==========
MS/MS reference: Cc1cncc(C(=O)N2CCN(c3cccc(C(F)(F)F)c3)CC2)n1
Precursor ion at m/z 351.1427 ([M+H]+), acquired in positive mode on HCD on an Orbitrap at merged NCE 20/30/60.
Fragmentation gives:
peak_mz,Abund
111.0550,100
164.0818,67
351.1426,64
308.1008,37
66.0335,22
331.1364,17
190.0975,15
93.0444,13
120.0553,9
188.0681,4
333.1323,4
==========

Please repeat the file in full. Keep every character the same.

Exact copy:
MS/MS reference: Cc1cncc(C(=O)N2CCN(c3cccc(C(F)(F)F)c3)CC2)n1
Precursor ion at m/z 351.1427 ([M+H]+), acquired in positive mode on HCD on an Orbitrap at merged NCE 20/30/60.
Fragmentation gives:
peak_mz,Abund
111.0550,100
164.0818,67
351.1426,64
308.1008,37
66.0335,22
331.1364,17
190.0975,15
93.0444,13
120.0553,9
188.0681,4
333.1323,4